- Johnson KA, Kim E, Teeter MM, Suh SW, Stec B: Crystal structure of α-hordothionin at 1.9 Å resolution. FEBS Lett. 2005, 579: 2301-2306. 10.1016/j.febslet.2004.12.100.View ArticleGoogle Scholar
- Doster W, Cusack S, Petry W: Dynamical transition of myoglobin revealed by inelastic neutron scattering. Nature. 1989, 337: 754-756. 10.1038/337754a0.View ArticleGoogle Scholar
- Berendsen HJ, Hayward S: Collective protein dynamics in relation to function. Curr Opin Struct Biol. 2000, 10: 165-169. 10.1016/S0959-440X(00)00061-0.View ArticleGoogle Scholar
- Tomita A, Sato T, Ichiyanagi K, Nozawa S, Ichikawa H, Chollet M, Kawai F, Park S-Y, Tsuduki T, Yamato T, Koshihara S-Y, Adachi S-I: Visualizing breathing motion of internal cavities in concert with ligand migration in myoglobin. Proc Natl Acad Sci U S A. 2009, 106: 2612-2616. 10.1073/pnas.0807774106.View ArticleGoogle Scholar
- Bakan A, Bahar I: The intrinsic dynamics of enzymes plays a dominant role in determining the structural changes induced upon inhibitor binding. Proc Natl Acad Sci. 2009, 106: 14349-14354. 10.1073/pnas.0904214106.View ArticleGoogle Scholar
- Teeter MM, Yamano A, Stec B, Mohanty U: On the nature of a glassy state of matter in a hydrated protein: relation to protein function. Proc Natl Acad Sci. 2001, 98: 11242-11247. 10.1073/pnas.201404398.View ArticleGoogle Scholar
- Paciaroni A, Cornicchi E, Marconi M, Orecchini A, Petrillo C, Haertlein M, Moulin M, Sacchetti F: Coupled relaxations at the protein–water interface in the picosecond time scale.J R Soc Interface 2009, rsif20090182.,
- Iben IET, Braunstein D, Doster W, Frauenfelder H, Hong MK, Johnson JB, Luck S, Ormos P, Schulte A, Steinbach PJ, Xie AH, Young RD: Glassy behavior of a protein. Phys Rev Lett. 1989, 62: 1916-1919. 10.1103/PhysRevLett.62.1916.View ArticleGoogle Scholar
- Jansson H, Bergman R, Swenson J: Role of solvent for the dynamics and the glass transition of proteins. J Phys Chem B. 2011, 115: 4099-4109. 10.1021/jp1089867.View ArticleGoogle Scholar
- Vitkup D, Ringe D, Petsko GA, Karplus M: Solvent mobility and the protein “glass” transition. Nat Struct Mol Biol. 2000, 7: 34-38. 10.1038/71231.View ArticleGoogle Scholar
- Young RD: Scaling law for the glass and ferry temperatures in the gaussian random energy model. J Chem Phys. 1993, 98: 2488-2489. 10.1063/1.464182.View ArticleGoogle Scholar
- Teeter MM, Case DA: Harmonic and quasiharmonic descriptions of crambin. J Phys Chem. 1990, 94: 8091-8097. 10.1021/j100384a021.View ArticleGoogle Scholar
- Bryngelson JD, Wolynes PG: Intermediates and barrier crossing in a random energy model (with applications to protein folding). J Phys Chem. 1989, 93: 6902-6915. 10.1021/j100356a007.View ArticleGoogle Scholar
- Bellissent-Funel M-C: Hydration in protein dynamics and function. J Mol Liq. 2000, 84: 39-52. 10.1016/S0167-7322(99)00109-9.View ArticleGoogle Scholar
- Fenimore PW, Frauenfelder H, McMahon BH, Parak FG: Slaving: solvent fluctuations dominate protein dynamics and functions. Proc Natl Acad Sci. 2002, 99: 16047-16051. 10.1073/pnas.212637899.View ArticleGoogle Scholar
- Roh JH, Novikov VN, Gregory RB, Curtis JE, Chowdhuri Z, Sokolov AP: Onsets of anharmonicity in protein dynamics. Phys Rev Lett. 2005, 95: 038101-10.1103/PhysRevLett.95.038101.View ArticleGoogle Scholar
- Goldanskii VI, Krupyanskii YF: Protein and protein-bound water dynamics studied by Rayleigh scattering of Mössbauer radiation (RSMR). Q Rev Biophys. 1989, 22: 39-92. 10.1017/S003358350000336X.View ArticleGoogle Scholar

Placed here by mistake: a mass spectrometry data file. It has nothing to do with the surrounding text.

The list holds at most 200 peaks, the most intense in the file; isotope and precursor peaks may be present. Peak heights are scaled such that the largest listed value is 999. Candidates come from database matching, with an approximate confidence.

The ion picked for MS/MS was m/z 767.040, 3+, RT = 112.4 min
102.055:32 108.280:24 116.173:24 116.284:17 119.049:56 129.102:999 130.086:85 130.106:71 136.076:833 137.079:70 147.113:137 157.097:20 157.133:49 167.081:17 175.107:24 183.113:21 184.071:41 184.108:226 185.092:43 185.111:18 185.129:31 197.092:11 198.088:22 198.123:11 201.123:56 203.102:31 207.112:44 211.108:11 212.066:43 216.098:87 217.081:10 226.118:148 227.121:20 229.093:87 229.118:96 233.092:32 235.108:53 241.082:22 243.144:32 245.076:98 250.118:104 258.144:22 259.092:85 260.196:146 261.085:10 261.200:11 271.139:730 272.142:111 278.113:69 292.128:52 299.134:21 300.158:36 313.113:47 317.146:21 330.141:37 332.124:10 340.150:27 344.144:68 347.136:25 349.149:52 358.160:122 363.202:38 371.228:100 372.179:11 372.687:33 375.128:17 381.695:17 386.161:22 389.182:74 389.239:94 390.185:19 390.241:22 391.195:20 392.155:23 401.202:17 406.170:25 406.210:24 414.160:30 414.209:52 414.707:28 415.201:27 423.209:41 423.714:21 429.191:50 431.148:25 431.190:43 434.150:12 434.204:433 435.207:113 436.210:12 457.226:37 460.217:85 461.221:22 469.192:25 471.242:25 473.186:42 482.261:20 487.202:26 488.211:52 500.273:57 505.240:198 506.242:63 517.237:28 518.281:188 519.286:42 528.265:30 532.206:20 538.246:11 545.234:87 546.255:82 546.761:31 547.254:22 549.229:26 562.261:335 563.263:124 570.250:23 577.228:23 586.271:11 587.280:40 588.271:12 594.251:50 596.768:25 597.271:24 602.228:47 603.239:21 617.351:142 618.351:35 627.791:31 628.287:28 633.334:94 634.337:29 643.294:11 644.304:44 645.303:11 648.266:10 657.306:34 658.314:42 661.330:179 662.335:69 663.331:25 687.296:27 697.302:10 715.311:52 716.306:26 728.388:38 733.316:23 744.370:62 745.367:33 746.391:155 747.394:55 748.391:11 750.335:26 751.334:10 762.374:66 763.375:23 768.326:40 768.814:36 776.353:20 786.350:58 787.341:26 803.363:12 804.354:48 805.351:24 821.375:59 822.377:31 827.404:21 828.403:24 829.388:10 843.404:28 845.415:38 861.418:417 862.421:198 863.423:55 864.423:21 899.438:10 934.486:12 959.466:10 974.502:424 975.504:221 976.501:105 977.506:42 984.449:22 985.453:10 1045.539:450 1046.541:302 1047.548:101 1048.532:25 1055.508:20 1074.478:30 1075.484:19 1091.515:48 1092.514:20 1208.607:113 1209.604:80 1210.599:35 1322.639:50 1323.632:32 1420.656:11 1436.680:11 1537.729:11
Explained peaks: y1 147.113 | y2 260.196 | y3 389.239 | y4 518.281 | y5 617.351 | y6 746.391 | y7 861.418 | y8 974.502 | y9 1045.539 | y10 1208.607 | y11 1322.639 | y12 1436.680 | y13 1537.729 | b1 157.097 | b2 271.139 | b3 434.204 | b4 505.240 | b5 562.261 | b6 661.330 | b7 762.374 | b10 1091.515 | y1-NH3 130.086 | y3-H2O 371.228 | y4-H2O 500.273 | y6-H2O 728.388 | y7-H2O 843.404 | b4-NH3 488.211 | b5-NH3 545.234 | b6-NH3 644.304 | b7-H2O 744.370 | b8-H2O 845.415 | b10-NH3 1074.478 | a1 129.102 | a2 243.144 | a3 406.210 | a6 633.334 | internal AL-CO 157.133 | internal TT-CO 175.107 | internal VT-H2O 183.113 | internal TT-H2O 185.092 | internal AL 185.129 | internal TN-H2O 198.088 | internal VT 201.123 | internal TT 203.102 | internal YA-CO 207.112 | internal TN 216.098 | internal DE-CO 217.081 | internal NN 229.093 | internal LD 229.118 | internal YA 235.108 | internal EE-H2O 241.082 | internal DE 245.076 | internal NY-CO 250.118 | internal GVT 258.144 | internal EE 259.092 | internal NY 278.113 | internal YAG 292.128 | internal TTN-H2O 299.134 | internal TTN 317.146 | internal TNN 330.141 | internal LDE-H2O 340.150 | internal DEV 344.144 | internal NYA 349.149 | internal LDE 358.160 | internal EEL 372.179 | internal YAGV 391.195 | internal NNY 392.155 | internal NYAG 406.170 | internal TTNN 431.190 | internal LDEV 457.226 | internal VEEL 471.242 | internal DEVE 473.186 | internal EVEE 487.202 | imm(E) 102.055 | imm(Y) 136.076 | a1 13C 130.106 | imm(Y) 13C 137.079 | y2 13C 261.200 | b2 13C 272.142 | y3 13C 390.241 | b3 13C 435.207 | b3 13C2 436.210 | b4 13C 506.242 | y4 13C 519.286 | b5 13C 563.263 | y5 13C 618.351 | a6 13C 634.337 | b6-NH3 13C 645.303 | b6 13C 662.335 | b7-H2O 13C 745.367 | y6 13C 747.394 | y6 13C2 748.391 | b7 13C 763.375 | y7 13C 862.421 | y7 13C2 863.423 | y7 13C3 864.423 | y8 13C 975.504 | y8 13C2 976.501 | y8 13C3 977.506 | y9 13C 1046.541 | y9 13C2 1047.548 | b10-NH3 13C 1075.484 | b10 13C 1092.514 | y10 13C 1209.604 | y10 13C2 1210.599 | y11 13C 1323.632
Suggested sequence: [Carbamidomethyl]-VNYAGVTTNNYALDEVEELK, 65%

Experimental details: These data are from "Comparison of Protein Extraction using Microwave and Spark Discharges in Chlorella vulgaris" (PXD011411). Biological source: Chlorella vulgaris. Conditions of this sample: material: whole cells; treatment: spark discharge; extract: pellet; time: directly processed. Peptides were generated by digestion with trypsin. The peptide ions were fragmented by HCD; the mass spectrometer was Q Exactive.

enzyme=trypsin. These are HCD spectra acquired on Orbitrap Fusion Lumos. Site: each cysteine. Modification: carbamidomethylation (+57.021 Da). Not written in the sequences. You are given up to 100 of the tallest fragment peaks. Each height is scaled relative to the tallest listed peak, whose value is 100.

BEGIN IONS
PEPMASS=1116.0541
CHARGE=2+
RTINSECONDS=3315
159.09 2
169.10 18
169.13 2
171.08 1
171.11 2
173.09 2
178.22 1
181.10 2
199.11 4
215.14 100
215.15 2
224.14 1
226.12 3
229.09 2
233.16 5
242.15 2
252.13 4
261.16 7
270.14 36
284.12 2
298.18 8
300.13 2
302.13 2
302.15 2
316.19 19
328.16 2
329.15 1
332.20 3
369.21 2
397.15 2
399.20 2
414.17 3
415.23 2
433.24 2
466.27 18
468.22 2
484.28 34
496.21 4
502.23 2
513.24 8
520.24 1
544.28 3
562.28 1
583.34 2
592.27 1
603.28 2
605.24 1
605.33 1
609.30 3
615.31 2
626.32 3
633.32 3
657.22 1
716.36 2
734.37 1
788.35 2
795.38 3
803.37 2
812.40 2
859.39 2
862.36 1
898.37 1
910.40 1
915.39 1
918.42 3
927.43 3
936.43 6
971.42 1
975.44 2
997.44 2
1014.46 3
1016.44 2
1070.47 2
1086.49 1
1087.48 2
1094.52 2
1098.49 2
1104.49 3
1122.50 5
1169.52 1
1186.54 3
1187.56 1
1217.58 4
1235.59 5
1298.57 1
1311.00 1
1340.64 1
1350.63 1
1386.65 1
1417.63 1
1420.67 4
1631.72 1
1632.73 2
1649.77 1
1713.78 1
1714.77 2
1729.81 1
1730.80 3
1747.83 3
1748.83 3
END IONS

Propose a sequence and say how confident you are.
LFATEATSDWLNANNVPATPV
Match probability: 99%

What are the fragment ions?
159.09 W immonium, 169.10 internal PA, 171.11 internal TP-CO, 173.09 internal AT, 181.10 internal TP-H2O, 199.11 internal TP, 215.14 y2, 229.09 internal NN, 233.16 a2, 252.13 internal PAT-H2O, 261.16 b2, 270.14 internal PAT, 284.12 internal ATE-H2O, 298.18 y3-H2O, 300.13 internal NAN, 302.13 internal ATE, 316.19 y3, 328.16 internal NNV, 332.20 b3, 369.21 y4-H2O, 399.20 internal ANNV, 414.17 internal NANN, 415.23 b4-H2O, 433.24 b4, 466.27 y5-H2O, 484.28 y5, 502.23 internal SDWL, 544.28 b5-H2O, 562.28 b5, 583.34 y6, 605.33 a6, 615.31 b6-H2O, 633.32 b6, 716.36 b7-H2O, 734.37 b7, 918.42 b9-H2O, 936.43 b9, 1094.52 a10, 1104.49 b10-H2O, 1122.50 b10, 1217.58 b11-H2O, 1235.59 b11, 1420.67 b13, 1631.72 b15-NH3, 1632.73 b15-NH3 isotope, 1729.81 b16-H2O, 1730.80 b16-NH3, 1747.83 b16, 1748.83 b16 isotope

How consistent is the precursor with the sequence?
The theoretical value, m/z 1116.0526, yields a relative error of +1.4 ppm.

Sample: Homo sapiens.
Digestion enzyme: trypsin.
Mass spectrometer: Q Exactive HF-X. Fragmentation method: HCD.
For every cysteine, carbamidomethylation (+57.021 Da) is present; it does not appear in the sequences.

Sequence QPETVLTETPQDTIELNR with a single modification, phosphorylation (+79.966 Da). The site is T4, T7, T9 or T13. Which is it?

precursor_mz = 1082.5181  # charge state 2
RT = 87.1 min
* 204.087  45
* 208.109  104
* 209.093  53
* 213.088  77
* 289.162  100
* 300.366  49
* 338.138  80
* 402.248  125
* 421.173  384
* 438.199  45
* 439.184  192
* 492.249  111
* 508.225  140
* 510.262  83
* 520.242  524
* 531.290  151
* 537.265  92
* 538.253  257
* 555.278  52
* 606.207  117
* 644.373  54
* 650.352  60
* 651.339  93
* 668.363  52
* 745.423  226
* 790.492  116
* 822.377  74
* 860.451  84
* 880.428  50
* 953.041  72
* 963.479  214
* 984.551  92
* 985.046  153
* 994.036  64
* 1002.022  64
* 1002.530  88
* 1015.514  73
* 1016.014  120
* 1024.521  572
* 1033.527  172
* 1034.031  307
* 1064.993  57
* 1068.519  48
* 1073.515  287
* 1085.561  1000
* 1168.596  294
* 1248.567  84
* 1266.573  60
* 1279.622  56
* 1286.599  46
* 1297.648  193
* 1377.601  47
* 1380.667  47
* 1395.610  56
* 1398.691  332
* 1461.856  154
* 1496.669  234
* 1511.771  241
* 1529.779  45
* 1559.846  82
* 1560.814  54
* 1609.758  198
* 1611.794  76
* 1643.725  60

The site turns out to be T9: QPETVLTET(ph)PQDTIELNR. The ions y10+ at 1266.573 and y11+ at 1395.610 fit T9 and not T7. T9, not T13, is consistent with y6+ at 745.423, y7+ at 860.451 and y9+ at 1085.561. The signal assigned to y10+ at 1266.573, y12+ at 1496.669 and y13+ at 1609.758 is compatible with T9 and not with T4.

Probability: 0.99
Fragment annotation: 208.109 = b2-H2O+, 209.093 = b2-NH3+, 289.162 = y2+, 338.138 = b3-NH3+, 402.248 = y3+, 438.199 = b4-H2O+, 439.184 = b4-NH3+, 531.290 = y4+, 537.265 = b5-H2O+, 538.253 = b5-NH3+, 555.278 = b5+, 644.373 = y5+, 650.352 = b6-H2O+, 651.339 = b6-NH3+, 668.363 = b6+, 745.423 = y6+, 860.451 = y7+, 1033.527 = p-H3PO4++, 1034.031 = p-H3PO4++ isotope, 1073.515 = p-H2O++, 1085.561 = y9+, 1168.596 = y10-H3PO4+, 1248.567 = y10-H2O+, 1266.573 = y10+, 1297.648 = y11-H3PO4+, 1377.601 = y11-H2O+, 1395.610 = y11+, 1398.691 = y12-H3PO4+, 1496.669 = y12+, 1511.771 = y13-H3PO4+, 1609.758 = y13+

- Zhang L, Wang L, Kao Y-T, Qiu W, Yang Y, Okobiah O, Zhong D: Mapping hydration dynamics around a protein surface. Proc Natl Acad Sci. 2007, 104: 18461-18466. 10.1073/pnas.0707647104.View ArticleGoogle Scholar
- Roh JH, Curtis JE, Azzam S, Novikov VN, Peral I, Chowdhuri Z, Gregory RB, Sokolov AP: Influence of hydration on the dynamics of lysozyme. Biophys J. 2006, 91: 2573-2588. 10.1529/biophysj.106.082214.View ArticleGoogle Scholar
- Ebbinghaus S, Kim SJ, Heyden M, Yu X, Heugen U, Gruebele M, Leitner DM, Havenith M: An extended dynamical hydration shell around proteins. Proc Natl Acad Sci. 2007, 104: 20749-20752. 10.1073/pnas.0709207104.View ArticleGoogle Scholar
- Bye JW, Meliga S, Ferachou D, Cinque G, Zeitler JA, Falconer RJ: Analysis of the hydration water around bovine serum albumin using terahertz coherent synchrotron radiation. J Phys Chem A. 2014, 118: 83-88. 10.1021/jp407410g.View ArticleGoogle Scholar
- Doster W: The protein-solvent glass transition. Biochim Biophys Acta BBA. 1804, 2010: 3-14.Google Scholar
- Heyden M, Sun J, Funkner S, Mathias G, Forbert H, Havenith M, Marx D: Dissecting the THz spectrum of liquid water from first principles via correlations in time and space. Proc Natl Acad Sci. 2010, 107: 12068-12073. 10.1073/pnas.0914885107.View ArticleGoogle Scholar
- Woods KN: Using THz time-scale infrared spectroscopy to examine the role of collective, thermal fluctuations in the formation of myoglobin allosteric communication pathways and ligand specificity. Soft Matter. 2014, 10: 4387-4402. 10.1039/c3sm53229a.View ArticleGoogle Scholar
- Woods KN: Solvent-induced backbone fluctuations and the collective librational dynamics of lysozyme studied by terahertz spectroscopy. Phys Rev E. 2010, 81: 031915-10.1103/PhysRevE.81.031915.View ArticleGoogle Scholar
- Woods KN: THz time scale structural rearrangements and binding modes in lysozyme-ligand interactions. J Biol Phys. 2014, 40: 121-137. 10.1007/s10867-014-9341-4.View ArticleGoogle Scholar
- Tarek M, Tobias DJ: Effects of solvent damping on side chain and backbone contributions to the protein boson peak. J Chem Phys. 2001, 115: 1607-1612. 10.1063/1.1380708.View ArticleGoogle Scholar
- Leyser H, Doster W, Diehl M: Far-infrared emission by boson peak vibrations in a globular protein. Phys Rev Lett. 1999, 82: 2987-2990. 10.1103/PhysRevLett.82.2987.View ArticleGoogle Scholar
- Paciaroni A, Bizzarri AR, Cannistraro S: Neutron scattering evidence of a boson peak in protein hydration water. Phys Rev E Stat Phys Plasmas Fluids Relat Interdiscip Top. 1999, 60: R2476-R2479.Google Scholar
- Tarek M, Tobias DJ: Single-particle and collective dynamics of protein hydration water: a molecular dynamics study. Phys Rev Lett. 2002, 89: 275501-10.1103/PhysRevLett.89.275501.View ArticleGoogle Scholar